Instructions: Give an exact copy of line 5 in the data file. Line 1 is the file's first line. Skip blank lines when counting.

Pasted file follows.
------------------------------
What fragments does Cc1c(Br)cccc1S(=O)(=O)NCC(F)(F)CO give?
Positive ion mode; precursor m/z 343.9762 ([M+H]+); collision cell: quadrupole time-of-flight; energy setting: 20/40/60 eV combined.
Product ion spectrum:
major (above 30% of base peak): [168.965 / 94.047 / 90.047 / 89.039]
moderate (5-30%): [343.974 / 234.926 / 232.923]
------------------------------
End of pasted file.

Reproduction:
moderate (5-30%): [343.974 / 234.926 / 232.923]